Fruitmarket Gallery also shows Video, a - yes indeed: - video film following a woman in her ordeal with unnamed authorities. Stan Douglas explicitly calls it an adaptation of Orson Welles‘ film version of Kafka’s Trial (all these “ofs” again, like the re-enactment of a photo of a moment past). There is no distinguishable soundtrack, only distant voices that might or might not be other gallery visitors in the next room (there were also tripping feet, birds resting on the roof or mice living in the walls; we’ve actually heard the same noises at night in our B&B). The heroine waits in a crowded staircase, is questioned in an office, visited and menaced by men we instantly identify as secret police. Again, it’s about all the interpretation of images that offer no text. The visual style hints to the 1960s (a guess, nothing more), in any case a time when the use of a cell phone alone did not suffice to file your personality and register your fingerprints. It could be important for interpretation that unlike the majority of Stan Douglas’ works, this film is coloured, and some years ago you would have used the same term to refer to the actress (and the artist himself, a fact he does not habitually emphasize in his art). It might hint to immigration and racism as underlying topics.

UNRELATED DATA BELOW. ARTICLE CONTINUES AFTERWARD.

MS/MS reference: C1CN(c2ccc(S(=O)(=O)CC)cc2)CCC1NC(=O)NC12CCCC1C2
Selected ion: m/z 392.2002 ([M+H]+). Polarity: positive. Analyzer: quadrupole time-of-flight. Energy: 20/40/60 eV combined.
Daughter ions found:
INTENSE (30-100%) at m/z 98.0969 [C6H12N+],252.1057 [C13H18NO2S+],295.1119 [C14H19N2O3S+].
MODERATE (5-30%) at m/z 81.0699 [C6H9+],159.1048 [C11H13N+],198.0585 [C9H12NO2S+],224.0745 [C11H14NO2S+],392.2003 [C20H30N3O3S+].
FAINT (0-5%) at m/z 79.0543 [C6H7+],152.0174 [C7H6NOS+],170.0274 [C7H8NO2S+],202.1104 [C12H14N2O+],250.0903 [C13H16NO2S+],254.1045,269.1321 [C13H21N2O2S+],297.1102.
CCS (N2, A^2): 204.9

The most recent work at Fruitmarket Gallery is ca 1948, a film that can be downloaded as an app. Once installed, it offers a virtual visit to two historical sites in Vancouver: Hogan’s Alley, and The Second Vancouver Hotel. Some dialogue reinforces the film noir atmosphere. On the downside you need an iPhone or iPad to enjoy the artwork (might give an idea of who’s sponsoring the Canadian Film board who sponsored the artist), it won’t even run on a regular Mac. The “Interactive Film” genre enjoyed brief popularity after the invention of the laser disc (way before the DVD), and it’s not clear if this use in art can revive it. Thankfully both places “exist” also in photo form. In theory, they represent a recreated but realistic environment, yet the images in the app and the photograph in the exhibition look much too good to be true. Superficial clarity reveals the falseness, every trace of imperfection has been eliminated to create the typical dead perfect picture that is just as perfect as death. In all its hyperrealism, Hogan’s Alley is an artificial picture, presenting the world not as it is, was, or could ever be in a human eye. It is thus related to the Corrupt files series.
Here, Stan Douglas presents image data of photographs, a visualisation of computer files. These lines of colour don’t portray the world but depict information, strangely reminiscent of abstract painting (Gerhard Richter style). Albeit “true” copies of reality, the human eye won’t recognize them as such. They are written in a language that belongs to machines - even the geekiest photographer won’t be able to imagine an image on the base of these patterns -, and the files being damaged, they can never be translated. Is the information they hold “true” or “false”, “1” or “0”?
When an exhibition leaves you with more questions than answers, it is always a good sign. Stan Douglas’ art is both brain food and eye candy, nothing wrong, or “false”, with it. Aye, it was a nice visit to Scotland, the Fruitmarket Gallery, the whisky etc.
Stan Douglas, Fruitmarket Gallery, Edinburgh, 07 November 2014-15 February 2015